The U.S. on Thursday detailed plans to donate at least 80 million coronavirus vaccine doses globally by the end of June, including 7 million for India and other parts of Asia, as Washington aims to close the gap with Beijing in vaccine diplomacy.
The administration announced its framework for sharing at least 80 million United States vaccine doses globally by the end of June and the plan for the first 25 million doses.
"Today, we're providing more detail on how we will allocate the first 25 million of those vaccines to lay the ground for increased global coverage and to address real and potential surges, high burdens of disease, and the needs of the most vulnerable countries", Biden said in a statement.
The United States has been heavily criticized for vaccine hoarding, as the second-biggest manufacturer of COVID-19 vaccines in the world, but until recently, refusing to allow any doses to be exported. The long-awaited vaccine sharing plan comes as demand for shots in the USA has tailed off, and as global inequities in supply have become more glaring.
Biden said that US' decision was not to "secure favors or extract concessions" but to save lives and bring an end to the pandemic. To date, Mexico and Canada have received a combined 4.5 million doses, with the US loaning Canada 1.5 million doses of the AstraZeneca-Oxford doses in March.
At Thursday's COVID-19 briefing following the announcement, Zients said, "As the days get brighter and brighter at home, we're focused on driving progress to help the pandemic - help end the pandemic around the globe".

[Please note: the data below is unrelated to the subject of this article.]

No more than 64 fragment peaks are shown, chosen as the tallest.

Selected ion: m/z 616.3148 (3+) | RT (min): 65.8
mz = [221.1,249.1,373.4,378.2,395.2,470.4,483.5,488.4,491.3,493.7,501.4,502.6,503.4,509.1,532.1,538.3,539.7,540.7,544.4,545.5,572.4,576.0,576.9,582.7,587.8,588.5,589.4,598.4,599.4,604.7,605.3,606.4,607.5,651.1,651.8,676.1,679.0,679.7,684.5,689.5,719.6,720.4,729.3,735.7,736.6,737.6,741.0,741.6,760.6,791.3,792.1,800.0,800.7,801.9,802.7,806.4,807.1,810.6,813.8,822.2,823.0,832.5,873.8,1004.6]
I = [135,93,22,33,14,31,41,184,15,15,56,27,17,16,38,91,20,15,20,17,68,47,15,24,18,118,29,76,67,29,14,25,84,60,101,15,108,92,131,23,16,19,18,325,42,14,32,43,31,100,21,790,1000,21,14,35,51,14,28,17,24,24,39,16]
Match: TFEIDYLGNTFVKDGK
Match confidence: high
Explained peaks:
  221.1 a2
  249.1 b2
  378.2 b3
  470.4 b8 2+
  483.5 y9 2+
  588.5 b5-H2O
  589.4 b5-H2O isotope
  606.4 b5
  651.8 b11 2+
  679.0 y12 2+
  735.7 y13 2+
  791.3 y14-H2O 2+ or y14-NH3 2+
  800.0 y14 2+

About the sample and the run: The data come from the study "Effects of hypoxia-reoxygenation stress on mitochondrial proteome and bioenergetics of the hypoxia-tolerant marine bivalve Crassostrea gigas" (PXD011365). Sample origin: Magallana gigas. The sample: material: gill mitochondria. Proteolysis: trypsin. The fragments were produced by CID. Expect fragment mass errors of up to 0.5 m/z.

The remaining 6 million will be directed by the White House to USA allies and partners, including Mexico, Canada, and the Republic of Korea, West Bank and Gaza, India, Ukraine, Kosovo, Haiti, Georgia, Egypt, Jordan, Iraq, and Yemen, as well as for United Nations frontline workers.
The administration was committed to bringing the same urgency to global vaccination efforts that it demonstrated at home, he added.
The White House did not say when the doses would begin shipping overseas, but press secretary Jen Psaki said the administration hoped to send them "as quickly as we can logistically get those out the door".
The president's remarks came as countries such as China are seeking to boost their influence through "vaccine diplomacy". The leader of Mexico, Manuel Lopez Obrador, Guatemalan President Alejandro Giammattei, Indian President Narendra Modi and PM Keith Rowley of Trinidad and Tobago have been informed by Harris that their nations will be recipients of the vaccines soon.
The Indian Ambassador to the United States also added that U.S. has also announced the removal of the Defense Production Act, which means no more priority supply will now be required. The U.S. also has announced plans to share enough shots with South Korea to vaccinate its 550,000 troops who serve alongside American service members on the peninsula.
The White House is also removing special powers it granted through the Defense Production Act (DPA) to certain vaccine makers that received US funding but do not yet have USA approvals, including AstraZeneca, Sanofi SA/GlaxoSmithKline Plc, and Novavax Inc.
World Health Organization chief Tedros Adhanom Ghebreyesus weighed in to say he was "very appreciative" of Biden announcing the distribution of doses "to protect those most at-risk & for encouraging others to do the same".
Biden has committed to providing other nations with all 60 million domestically produced doses of the AstraZeneca vaccine. Additional doses are expected to be made available in the coming months.
As part of its purchase agreements with the pharmaceutical companies, the federal government controlled the distribution of the vaccines. It has also sold many more: 732 million doses in all, including nearly 291 million to the Asia-Pacific and slightly more than 281 million to Latin America.